For the past few years, as the US murder rate has approached historic lows, stories about murder have become culturally ascendant…whether our tastes tended toward high-end HBO documentaries interrogating the justice system or something more like Investigation Discovery’s Swamp Murders. (Or, as was often the case, both. True crime tends to scramble traditional high/low categorizations.)
Journalist Rachel Monroe is obsessed with true crime, an obsession that, I would argue, isn’t experiencing so much a resurgence as it’s just become more acceptable to admit. For a decade she’s “been collecting stories of women who were drawn in by crimes that weren’t theirs to claim — that is, crimes that didn’t impact them directly, but to which they nevertheless felt a deep connection.”
In Savage Appetites, she examines the lives of four women with intense involvements in crimes that weren’t theirs, incorporating commentary on women’s roles in the current moment’s saturated true crime landscape. Each woman fits what she calls “archetypal crime figures” — “the objective, all-knowing detective; the wounded, wronged victim; the crusading lawyer, battling for justice; and even the dark, raging glamour of the killer.” She argues that focusing on these examples of archetypes reveals greater truths about the culture and state of the world around them, including why the media and public fixates on certain crimes or murderers.
The murder stories we tell, and the ways that we tell them, have a political and social impact and are worth taking seriously. Lessons are embedded within their gory details. When read closely, they can reveal the anxieties of the moment, tell us who’s allowed to be a victim, and teach us what our monsters are supposed to look like.
The detective is Frances Lee, a rich, upper-class older woman in the 1940s who spent her time and money making dollhouses with miniature crime scenes recreated down to the smallest detail. The purpose of the “Nutshells” was to help law enforcement learn to analyze crime scenes for easily overlooked but telling details.
She’d been forced into a traditional role that didn’t suit her, and cultivated a then-unconventional interest in forensics. Interestingly, “a century after Lee was denied a college education by her father, the field she found so fascinating – now definitively referred to as forensics – became one of the few science careers where the vast majority of students were women.”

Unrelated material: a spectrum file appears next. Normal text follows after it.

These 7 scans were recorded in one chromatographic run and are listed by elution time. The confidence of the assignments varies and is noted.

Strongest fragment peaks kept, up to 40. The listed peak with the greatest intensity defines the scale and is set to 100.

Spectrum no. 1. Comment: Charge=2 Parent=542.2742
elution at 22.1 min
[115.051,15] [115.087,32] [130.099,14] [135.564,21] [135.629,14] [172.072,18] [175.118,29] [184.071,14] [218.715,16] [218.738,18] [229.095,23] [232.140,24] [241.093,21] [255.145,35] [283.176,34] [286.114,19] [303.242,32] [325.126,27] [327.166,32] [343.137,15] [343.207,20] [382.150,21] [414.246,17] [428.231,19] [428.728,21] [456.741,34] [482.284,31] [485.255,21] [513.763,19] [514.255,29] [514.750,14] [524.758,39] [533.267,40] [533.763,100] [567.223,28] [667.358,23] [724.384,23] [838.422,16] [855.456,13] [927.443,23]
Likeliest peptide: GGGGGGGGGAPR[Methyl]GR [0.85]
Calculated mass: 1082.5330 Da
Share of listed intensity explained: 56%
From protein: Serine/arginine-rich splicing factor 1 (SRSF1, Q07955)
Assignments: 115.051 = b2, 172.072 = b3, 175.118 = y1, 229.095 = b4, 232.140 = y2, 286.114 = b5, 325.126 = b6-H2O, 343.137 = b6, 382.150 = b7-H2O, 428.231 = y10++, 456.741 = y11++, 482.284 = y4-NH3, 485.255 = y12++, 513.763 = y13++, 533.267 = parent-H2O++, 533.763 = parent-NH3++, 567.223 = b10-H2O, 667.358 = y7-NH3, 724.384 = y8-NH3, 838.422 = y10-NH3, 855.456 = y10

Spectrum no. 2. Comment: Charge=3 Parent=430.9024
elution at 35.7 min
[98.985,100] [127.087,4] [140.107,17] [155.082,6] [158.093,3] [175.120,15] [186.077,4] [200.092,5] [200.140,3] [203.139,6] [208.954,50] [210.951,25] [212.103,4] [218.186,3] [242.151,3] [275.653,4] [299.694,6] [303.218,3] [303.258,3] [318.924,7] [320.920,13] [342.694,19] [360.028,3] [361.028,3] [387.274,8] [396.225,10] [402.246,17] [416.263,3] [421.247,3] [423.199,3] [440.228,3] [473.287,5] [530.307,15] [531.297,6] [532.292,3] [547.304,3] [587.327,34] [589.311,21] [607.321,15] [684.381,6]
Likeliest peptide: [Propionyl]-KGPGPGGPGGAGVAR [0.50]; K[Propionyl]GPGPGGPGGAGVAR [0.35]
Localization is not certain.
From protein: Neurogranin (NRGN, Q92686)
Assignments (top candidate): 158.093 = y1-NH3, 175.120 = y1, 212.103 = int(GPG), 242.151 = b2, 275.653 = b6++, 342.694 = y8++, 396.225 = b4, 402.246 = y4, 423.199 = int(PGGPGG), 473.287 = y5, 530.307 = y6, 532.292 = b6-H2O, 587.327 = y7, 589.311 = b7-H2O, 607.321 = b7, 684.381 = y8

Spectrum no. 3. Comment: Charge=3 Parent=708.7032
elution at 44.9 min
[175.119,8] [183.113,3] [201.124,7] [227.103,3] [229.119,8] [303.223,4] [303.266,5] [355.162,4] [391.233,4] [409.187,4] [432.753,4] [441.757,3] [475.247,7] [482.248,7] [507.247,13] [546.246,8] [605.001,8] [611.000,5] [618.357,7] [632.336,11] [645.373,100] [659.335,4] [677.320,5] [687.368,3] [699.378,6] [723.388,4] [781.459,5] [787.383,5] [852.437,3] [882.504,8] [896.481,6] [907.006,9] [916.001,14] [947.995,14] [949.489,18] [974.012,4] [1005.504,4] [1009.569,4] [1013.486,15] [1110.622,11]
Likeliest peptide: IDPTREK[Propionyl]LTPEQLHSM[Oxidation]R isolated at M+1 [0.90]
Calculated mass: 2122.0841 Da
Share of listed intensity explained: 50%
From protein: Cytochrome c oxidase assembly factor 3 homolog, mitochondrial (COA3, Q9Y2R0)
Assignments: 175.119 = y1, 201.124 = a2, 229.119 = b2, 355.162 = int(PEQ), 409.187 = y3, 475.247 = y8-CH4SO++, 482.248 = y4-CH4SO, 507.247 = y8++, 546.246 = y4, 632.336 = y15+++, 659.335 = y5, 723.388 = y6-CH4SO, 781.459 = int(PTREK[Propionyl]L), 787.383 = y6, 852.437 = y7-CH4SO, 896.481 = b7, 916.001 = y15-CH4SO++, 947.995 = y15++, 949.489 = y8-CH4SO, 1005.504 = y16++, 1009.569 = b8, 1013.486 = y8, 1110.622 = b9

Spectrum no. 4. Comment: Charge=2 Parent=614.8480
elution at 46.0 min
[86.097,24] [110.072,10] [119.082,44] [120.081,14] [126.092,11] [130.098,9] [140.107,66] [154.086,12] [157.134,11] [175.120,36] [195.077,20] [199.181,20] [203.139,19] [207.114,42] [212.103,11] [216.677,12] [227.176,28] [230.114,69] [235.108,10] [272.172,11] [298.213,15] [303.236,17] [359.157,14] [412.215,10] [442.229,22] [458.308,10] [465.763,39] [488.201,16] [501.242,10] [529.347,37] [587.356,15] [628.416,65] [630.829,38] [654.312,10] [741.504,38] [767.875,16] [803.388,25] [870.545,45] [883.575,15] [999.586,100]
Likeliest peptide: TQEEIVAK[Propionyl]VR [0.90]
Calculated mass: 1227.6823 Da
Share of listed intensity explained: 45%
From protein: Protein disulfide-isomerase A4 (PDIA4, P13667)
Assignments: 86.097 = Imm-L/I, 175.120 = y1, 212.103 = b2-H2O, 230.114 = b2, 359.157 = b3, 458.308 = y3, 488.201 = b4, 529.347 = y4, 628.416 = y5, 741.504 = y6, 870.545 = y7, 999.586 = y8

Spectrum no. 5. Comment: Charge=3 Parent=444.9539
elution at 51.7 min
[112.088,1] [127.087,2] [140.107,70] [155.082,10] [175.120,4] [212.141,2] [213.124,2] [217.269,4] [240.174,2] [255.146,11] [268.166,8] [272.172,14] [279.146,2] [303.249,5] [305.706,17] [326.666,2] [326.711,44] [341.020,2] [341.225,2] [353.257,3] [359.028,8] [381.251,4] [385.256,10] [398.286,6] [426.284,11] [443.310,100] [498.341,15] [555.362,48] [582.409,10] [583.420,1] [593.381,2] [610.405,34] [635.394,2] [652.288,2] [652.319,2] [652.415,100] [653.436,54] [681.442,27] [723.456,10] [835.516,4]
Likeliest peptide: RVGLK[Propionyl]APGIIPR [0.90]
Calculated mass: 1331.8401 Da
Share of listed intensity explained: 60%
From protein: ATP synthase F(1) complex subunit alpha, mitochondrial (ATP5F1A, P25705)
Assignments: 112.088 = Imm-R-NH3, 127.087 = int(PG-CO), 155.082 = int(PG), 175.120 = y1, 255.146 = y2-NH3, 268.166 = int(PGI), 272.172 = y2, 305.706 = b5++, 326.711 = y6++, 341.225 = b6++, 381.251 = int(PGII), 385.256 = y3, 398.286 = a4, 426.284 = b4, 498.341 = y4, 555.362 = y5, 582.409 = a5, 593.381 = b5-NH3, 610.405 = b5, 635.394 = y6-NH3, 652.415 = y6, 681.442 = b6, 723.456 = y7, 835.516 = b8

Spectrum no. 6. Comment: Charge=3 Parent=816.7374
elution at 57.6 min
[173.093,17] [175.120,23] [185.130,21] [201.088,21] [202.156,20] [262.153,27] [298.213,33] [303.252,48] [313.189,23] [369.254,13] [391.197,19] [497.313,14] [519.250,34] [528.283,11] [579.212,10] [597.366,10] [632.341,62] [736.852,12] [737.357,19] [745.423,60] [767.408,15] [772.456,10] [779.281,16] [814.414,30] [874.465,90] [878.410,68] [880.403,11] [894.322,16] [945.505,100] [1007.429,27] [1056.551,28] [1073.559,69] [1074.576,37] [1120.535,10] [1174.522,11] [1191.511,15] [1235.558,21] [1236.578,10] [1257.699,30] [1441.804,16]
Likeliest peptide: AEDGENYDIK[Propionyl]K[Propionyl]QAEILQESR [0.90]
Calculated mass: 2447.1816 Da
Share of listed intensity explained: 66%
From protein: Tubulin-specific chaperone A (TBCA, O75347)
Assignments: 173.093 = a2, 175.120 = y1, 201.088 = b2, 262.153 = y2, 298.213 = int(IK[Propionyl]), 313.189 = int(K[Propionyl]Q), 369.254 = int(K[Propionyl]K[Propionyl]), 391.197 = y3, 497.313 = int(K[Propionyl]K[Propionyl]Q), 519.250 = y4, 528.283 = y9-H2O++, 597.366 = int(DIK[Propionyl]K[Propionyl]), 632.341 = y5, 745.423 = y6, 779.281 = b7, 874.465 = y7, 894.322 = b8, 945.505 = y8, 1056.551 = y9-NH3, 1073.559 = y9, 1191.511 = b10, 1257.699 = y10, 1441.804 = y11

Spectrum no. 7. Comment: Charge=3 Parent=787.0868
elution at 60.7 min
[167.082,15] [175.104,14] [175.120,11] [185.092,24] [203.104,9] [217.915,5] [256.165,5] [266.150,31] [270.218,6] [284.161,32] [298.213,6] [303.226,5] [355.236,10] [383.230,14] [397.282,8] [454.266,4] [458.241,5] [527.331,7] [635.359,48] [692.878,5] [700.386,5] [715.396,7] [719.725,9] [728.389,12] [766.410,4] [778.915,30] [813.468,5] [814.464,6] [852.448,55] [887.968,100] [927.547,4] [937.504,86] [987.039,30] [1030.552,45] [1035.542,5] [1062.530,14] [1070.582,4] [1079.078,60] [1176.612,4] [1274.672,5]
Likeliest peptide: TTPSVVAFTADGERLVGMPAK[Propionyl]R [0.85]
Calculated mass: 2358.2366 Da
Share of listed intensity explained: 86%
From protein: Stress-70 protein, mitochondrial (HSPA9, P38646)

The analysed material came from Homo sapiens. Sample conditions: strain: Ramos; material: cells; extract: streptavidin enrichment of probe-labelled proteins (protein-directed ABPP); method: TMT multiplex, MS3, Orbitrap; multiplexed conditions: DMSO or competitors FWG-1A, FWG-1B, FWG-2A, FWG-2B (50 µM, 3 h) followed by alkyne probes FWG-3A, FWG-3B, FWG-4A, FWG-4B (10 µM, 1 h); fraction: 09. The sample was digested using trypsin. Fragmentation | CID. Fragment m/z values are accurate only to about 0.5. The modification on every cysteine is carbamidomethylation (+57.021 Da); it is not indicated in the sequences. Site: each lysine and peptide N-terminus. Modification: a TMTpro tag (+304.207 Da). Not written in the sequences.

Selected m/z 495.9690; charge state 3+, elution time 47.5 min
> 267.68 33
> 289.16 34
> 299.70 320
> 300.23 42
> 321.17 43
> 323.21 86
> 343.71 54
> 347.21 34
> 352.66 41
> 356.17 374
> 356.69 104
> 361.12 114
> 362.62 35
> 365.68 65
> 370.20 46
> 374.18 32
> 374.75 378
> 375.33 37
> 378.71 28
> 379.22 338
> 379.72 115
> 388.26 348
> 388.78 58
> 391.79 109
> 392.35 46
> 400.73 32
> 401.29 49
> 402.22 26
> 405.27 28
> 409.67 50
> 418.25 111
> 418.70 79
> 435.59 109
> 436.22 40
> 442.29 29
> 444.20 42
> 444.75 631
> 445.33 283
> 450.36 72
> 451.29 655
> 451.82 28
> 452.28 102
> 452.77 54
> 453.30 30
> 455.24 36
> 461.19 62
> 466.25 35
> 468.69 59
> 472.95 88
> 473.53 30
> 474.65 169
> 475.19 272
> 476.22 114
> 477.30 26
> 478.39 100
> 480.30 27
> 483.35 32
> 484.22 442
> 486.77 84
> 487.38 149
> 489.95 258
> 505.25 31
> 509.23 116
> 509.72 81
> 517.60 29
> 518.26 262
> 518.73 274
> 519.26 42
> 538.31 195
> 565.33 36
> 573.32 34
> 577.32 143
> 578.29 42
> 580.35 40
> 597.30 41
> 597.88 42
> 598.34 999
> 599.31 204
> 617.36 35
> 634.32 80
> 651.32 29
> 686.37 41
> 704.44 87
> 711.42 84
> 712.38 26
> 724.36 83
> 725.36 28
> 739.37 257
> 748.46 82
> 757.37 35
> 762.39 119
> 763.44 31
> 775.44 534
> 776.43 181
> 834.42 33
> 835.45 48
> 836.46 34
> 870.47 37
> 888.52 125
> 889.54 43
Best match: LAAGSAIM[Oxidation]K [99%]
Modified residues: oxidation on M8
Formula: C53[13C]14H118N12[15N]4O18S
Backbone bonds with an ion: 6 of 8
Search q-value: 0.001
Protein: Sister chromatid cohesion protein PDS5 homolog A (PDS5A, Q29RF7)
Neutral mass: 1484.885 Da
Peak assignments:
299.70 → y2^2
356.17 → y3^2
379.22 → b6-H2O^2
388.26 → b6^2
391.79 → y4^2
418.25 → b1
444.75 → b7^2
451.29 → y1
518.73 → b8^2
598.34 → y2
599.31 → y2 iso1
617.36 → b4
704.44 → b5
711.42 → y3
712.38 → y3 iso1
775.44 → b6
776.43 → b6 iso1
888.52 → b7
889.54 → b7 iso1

The victim concerns the story of Alisa Statman, a woman who got uncomfortably and suspiciously close to Sharon Tate’s family (she of the Tate-LaBianca murders by the Manson cult). Monroe makes a compelling point about the nature of victimhood, covering what the long-suffering and harassed Tates went through, concluding “I thought about just how many victims there are in this story, and how if you started to count them, you might never stop.”
The “defender” is Lorri Davis, a landscape architect who married Damien Echols, one of the wrongfully accused West Memphis Three. Monroe professes annoyance at the trope of women romantically obsessed with murderers and inmates, arguing Davis doesn’t fit this mold through her position as a staunch advocate for justice in Echols’ case.
The “killer” is Lindsay Souvannarath, a Columbine-obsessed teenager who planned a (thwarted) mass shooting with a similarly-inclined boy she met online. Souvannarath never actually killed anyone and it’s unclear whether she would’ve gone through with it. This was an interesting choice since there’s no dearth of female killers Monroe could’ve analyzed, but instead she explores the perceived “glamour” that a potential killer saw in the act and its notoriety.